Sen. Tom CottonTom Bryant CottonSenate Republicans press federal authorities for information on Texas synagogue hostage-taker Sunday shows preview: US reaffirms support for Ukraine amid threat of Russian invasion Senate's antitrust bill would raise consumer prices and lower our competitiveness MORE (R-Ark.) on Tuesday slammed the U.S. Chamber of Commerce, saying the powerful business lobbying organization has lost its way and is siding more often with Democrats and progressive causes.
During an interview with radio show host Hugh Hewitt, the Arkansas Republican said the Chamber cited the Chamber’s decision in 2020 to back numerous Democrats and then endorse Neera TandenNeera TandenBiden to sign order to streamline government services to public Politics, media worlds react to Wallace news Biden's head of personnel to leave White House for UNICEF MORE, President BidenJoe BidenNorth Korea conducts potential 6th missile test in a month Clyburn predicts Supreme Court contender J. Michelle Childs would get GOP votes Overnight Defense & National Security — US delivers written response to Russia MORE’s initial nominee to lead the Office of Management and Budget.
“The Chamber endorsed several liberal Democrats for Congress, and all those liberal Democrats turned around last week, and every single one of them voted for [Speaker] Nancy PelosiNancy PelosiHouse Republicans bash Democrats' China competition bill Man seen wearing 'Camp Auschwitz' sweatshirt on Jan. 6 pleads guilty to trespassing Democrats should ignore Senators Manchin and Sinema MORE’s [D-Calif.] radical union bill,” he said, referring to House passage of the PRO Act.
The measure would stiffen penalties for employers who violate workers’ rights, while strengthening protections for employees against retaliation. It would also make changes to the union election process and bolster collective bargaining agreements.
Cotton, who's considered a potential 2024 presidential contender, continued with his criticism of the Chamber.
“[T]hey often serve, too, as just a front service for woke corporations who are trying to peddle anti-American theories and demanding that their employees get reeducated and indoctrinated on anti-American ideas, like the fact that somehow we’re all terribly racist, or every one of our institutions is racist, and we all need to go to reeducation camps,” Cotton said.
The Chamber responded with a statement saying: “Washington is confused. The U.S. Chamber is proud to work tirelessly to support our members and businesses of every size around the nation and the world. The Chamber is committed to working with pro-free enterprise, pro-business, pro-governing members of Congress in both parties.”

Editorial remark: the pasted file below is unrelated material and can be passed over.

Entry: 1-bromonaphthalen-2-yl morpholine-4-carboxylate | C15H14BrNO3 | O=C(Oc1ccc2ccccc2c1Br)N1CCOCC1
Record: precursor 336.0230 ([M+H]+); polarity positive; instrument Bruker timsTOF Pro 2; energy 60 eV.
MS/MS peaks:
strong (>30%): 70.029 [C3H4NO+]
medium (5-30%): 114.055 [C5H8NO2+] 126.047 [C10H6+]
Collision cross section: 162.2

Cotton told Hewitt that he’s not aware of any Republicans “who really listen” to what the Chamber has to say, adding that there are no longer "real Republicans" in its top ranks.
“I mean, the Chamber of Commerce long ago purged most, if not all of its real Republicans in top ranks,” he said.
Hewitt mentioned how the Chamber’s former top political adviser, Scott Reed, was forced out in September. The Chamber said at the time that Reed's dismissal was tied to breaching confidentially, distorting facts, withholding information from the organization and leaking information to the press.
Cotton's criticism represents the latest rift between congressional Republicans and the lobbying group traditionally aligned with the GOP. After the Chamber endorsed the group of House Democrats in 2020, House Minority Leader Kevin McCarthyKevin McCarthyHouse Republicans bash Democrats' China competition bill Press: Newt says lock 'em up – for doing their job! The Hill's Morning Report - Biden, NATO eye 'all scenarios' with Russia MORE (R-Calif.) said he didn't want the Chamber's endorsement, saying they had "sold out."
Cotton on Tuesday said he prefers to work with other trade groups.
“Often times, the Chamber is captured by its biggest multinational corporations, and they are more in support of those businesses than they are in support of open and competitive markets,” Cotton said, adding that he works closely with the National Federation of Independent Businesses.
“As far as I can tell, [the Chamber] mostly just exists to continue to pay the lavish salaries of its executives and give them expense accounts for fancy meals and fund their private jet travel to their luxury condos in South Florida,” Cotton added.
When asked by Hewitt how the Chamber has “gone off the rails” and “gone left,” Cotton offered an analogy from his time in the Army, about how sergeant majors were worried about the growing size of bases.
“[B]ases that had entertainment theaters and gyms and Baskin-Robbins, and they would say this place is a self-licking ice cream cone. It only exists to serve and perpetuate itself. And the U.S. Chamber of Commerce has become a self-licking ice cream cone," Cotton said.